Psychology and philosophy are just two separate branches springing from the huge, gnarled tree trunk of liberal arts history. They not only share the same roots but many of the same arborists clipped and propped up each of those branches along the way. As a result, it’s reasonable to view liberal arts degrees with a psychology specialisation. It’s in the same historical vein.
Psychology is already a popular topic of study among American college students. According to the National Center for Education Statistics, psychology is the sixth most common college major in the United States. That’s because it’s more than just a route to traditional psychiatric practice and therapy.
Instead, the field’s importance in the liberal arts, as well as its connections to a wide range of other disciplines, has made it a perfect springboard for graduate study or stepping right into various jobs. A psychological liberal arts degree can provide a solid foundation for a career in sectors such as:
- Public relations
- Human resources
- Social work
- Information technology
Psychology is the traditional thinking person’s discipline, attempting to answer fundamental issues such as “who are we?” and “why do we do what we do?” The concept handles these concerns from a scientific rather than a philosophical standpoint, where the tree’s large branches separate. As a result, the subject is inextricably linked to any genuine examination of the human condition and any well-rounded undergraduate liberal arts program.
We are what we are because we have been what we have been, and what is needed for solving the problems of human life and motives is not moral estimates but more knowledge.
– Sigmund Freud
Psychological studies become a potent tool for understanding ourselves and the world around us when taught from a broad, liberal studies viewpoint and linked with other classic liberal arts disciplines. And it just so happens that the liberal arts are crucial for the same reason.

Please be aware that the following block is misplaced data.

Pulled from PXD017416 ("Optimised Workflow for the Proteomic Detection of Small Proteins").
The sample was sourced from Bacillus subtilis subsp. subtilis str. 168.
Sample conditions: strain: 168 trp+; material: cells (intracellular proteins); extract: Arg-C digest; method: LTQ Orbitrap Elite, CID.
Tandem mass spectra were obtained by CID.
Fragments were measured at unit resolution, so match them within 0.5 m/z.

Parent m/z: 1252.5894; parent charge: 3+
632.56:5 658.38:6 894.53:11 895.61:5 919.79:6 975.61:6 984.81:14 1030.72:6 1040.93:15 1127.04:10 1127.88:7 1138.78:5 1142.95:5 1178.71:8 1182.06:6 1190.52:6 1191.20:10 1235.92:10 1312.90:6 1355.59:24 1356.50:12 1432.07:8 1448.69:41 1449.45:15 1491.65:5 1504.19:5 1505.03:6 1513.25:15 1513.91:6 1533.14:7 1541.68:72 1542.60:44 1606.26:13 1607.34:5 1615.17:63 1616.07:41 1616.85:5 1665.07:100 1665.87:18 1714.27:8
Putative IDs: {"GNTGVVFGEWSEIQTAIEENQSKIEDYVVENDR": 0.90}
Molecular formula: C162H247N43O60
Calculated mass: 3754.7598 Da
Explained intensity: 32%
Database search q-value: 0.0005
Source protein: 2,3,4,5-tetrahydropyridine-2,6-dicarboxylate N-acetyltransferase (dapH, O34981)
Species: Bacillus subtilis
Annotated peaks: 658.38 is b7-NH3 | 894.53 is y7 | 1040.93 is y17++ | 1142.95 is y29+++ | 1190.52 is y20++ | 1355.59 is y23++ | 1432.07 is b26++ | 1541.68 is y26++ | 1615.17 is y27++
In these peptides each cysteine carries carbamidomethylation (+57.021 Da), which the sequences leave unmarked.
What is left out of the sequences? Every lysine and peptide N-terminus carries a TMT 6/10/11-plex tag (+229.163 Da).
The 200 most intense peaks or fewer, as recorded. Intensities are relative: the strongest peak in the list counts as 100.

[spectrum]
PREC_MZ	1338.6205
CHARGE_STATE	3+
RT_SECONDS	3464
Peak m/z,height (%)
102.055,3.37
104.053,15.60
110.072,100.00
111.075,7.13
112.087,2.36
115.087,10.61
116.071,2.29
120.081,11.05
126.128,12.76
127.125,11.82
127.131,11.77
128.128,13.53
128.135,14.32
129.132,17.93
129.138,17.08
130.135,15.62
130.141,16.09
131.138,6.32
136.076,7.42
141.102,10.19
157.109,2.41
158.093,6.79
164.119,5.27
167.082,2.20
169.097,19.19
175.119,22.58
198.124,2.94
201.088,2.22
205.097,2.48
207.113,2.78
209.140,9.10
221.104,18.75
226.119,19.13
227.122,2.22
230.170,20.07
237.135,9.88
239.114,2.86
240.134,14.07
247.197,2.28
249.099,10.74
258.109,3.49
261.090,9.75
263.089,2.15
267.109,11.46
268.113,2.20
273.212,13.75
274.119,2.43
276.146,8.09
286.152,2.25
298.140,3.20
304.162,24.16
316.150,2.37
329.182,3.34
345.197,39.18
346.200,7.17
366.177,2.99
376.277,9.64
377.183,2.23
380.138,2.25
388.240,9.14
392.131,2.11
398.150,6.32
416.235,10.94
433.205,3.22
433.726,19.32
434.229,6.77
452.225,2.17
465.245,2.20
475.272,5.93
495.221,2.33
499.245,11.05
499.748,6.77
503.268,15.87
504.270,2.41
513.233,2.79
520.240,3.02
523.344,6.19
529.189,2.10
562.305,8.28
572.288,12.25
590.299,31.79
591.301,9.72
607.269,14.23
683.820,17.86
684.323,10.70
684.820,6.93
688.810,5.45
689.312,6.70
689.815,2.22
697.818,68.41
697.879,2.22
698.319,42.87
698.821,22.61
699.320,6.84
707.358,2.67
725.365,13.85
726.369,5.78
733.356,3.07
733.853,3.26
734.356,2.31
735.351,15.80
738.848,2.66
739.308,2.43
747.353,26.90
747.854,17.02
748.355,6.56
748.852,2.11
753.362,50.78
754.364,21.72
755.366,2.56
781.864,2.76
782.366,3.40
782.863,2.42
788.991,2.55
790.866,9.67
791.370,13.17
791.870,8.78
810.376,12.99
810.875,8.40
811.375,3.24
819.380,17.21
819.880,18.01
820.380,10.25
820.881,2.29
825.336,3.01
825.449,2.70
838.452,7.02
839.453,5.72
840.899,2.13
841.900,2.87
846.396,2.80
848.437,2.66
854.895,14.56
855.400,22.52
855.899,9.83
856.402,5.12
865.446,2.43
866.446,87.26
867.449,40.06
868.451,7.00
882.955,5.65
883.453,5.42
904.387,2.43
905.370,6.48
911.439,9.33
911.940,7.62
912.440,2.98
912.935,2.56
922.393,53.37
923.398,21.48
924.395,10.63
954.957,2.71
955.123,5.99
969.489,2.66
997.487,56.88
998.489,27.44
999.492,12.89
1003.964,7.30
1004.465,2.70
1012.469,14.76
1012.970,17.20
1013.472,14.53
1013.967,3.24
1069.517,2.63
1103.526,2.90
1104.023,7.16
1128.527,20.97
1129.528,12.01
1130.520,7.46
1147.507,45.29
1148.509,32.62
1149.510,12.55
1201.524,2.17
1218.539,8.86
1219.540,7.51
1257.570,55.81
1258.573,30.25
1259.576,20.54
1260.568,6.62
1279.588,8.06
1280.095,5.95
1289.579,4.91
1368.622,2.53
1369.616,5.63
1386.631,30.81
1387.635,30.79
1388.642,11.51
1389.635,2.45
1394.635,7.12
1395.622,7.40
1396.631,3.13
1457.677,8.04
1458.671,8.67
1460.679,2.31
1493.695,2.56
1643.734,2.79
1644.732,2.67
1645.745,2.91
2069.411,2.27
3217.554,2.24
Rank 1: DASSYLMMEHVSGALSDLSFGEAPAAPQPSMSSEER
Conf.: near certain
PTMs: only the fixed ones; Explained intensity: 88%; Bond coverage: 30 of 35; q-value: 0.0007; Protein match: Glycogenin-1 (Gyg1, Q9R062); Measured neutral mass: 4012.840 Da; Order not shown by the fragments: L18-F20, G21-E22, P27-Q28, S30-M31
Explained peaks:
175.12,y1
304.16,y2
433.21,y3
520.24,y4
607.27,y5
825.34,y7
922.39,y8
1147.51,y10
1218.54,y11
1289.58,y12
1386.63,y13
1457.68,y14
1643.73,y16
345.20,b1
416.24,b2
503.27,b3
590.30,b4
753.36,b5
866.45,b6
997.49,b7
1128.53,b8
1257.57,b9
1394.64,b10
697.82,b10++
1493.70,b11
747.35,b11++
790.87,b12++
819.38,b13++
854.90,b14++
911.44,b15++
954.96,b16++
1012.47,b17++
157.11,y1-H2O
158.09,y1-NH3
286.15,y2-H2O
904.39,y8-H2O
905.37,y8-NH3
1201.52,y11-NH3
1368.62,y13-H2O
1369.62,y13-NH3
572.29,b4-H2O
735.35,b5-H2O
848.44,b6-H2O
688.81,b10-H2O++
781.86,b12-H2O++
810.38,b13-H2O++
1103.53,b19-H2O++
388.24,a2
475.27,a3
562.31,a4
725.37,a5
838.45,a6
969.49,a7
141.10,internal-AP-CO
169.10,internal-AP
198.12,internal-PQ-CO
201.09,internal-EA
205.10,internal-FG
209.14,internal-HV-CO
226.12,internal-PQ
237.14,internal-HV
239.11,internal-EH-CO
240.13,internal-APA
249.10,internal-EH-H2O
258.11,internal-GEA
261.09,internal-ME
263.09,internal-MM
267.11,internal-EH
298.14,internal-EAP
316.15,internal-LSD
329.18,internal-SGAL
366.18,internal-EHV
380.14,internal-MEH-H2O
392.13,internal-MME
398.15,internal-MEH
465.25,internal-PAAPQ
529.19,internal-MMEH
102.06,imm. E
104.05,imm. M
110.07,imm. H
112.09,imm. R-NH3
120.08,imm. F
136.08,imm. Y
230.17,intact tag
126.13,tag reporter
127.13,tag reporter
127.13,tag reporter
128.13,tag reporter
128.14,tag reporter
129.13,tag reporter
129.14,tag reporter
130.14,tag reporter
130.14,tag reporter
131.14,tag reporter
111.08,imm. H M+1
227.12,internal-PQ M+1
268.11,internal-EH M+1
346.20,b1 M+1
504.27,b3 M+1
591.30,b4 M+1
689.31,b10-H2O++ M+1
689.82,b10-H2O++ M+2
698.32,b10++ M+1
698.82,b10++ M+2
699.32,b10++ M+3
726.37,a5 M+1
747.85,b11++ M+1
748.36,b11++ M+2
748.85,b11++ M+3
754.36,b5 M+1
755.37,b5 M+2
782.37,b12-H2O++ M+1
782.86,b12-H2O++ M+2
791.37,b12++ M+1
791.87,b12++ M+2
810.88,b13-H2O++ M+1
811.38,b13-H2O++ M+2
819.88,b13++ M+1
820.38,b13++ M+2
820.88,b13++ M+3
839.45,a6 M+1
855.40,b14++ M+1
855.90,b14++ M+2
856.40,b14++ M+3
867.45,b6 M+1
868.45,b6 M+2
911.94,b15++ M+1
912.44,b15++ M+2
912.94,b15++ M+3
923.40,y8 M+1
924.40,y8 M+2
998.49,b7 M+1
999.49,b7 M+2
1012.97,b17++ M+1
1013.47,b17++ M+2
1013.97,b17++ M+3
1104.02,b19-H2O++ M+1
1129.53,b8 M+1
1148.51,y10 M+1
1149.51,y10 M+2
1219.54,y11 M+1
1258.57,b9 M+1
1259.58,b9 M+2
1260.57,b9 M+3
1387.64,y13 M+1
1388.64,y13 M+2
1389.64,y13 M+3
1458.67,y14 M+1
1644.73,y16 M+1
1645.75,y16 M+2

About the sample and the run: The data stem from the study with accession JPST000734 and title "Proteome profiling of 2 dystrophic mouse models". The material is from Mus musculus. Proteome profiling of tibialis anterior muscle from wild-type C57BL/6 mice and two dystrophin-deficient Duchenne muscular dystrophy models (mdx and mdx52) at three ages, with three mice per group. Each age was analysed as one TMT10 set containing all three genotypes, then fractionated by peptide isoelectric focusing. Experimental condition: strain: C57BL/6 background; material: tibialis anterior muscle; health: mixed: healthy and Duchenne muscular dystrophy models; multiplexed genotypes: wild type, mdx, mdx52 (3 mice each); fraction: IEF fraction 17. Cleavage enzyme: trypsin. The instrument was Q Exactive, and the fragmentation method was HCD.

The Liberal Arts From of Psychological Thought
The most prominent minds in psychology, including Wilhelm Wundt, Sigmund Freud, Carol Rogers, Erik Erikson, Carl Jung, and B.F. Skinner, have strived not only to comprehend the human mind and behaviour but also to educate and express their findings in a way that would propel mankind forward.
At present we educate people only up to the point where they can earn a living and marry; then education ceases altogether, as though a complete mental outfit had been acquired… Vast numbers of men and women thus spend their entire lives in complete ignorance of the most important things.
– Carl Jung
That way, psychology may very well be considered an observationally validated branch of philosophy. Predictions concerning human behaviour may be developed and tested as a science.
An Observation of Psychology as a Subject in the Context of a Liberal Arts Education
As a solid liberal arts field and degree-plan component for most liberal arts students, psychological studies are likely in your future. However, extra psychology courses can be layered into the curriculum in many bachelor’s and master’s level liberal studies programs to provide a comprehensive focus on the idea.
The subject is the study of basic and advanced psychological ideas in the fields of human development, social interaction, psychopathology, cognition, and even the biological basis of behavior. Psychology, as part of a liberal arts program, enables students to:
- Analyze both individual and group behavior
- Evaluate social institutions and processes.
- Communicate effectively both written and verbally
- Enhance their critical thinking skills
- Carry out quantitative reasoning and scientific investigation
- Increase their understanding of different cultures.
- Strengthen their inductive and deductive reasoning skills.
- Examine evidence backed up by evidence
- Improve their problem-solving skills by considering many points of view
- Use psychological principles to apply to their own lives and experiences.
- Improve your understanding of social, political, and cultural topics such as race, gender, disability, sexual orientation, ethnicity, and others.
A liberal arts degree specialising in psychology is one of the broadest and most valuable degrees you can obtain. With new methods of understanding your own thoughts and motives, it may provide you with greater fulfilment than any specific employment.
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Turley, R. (2021, December 22). Liberal Arts Edu. Retrieved from Psychology and Liberal Arts – Liberal Studies Programs with a Full Concentration in Psychology: https://liberalartsedu.org/disciplines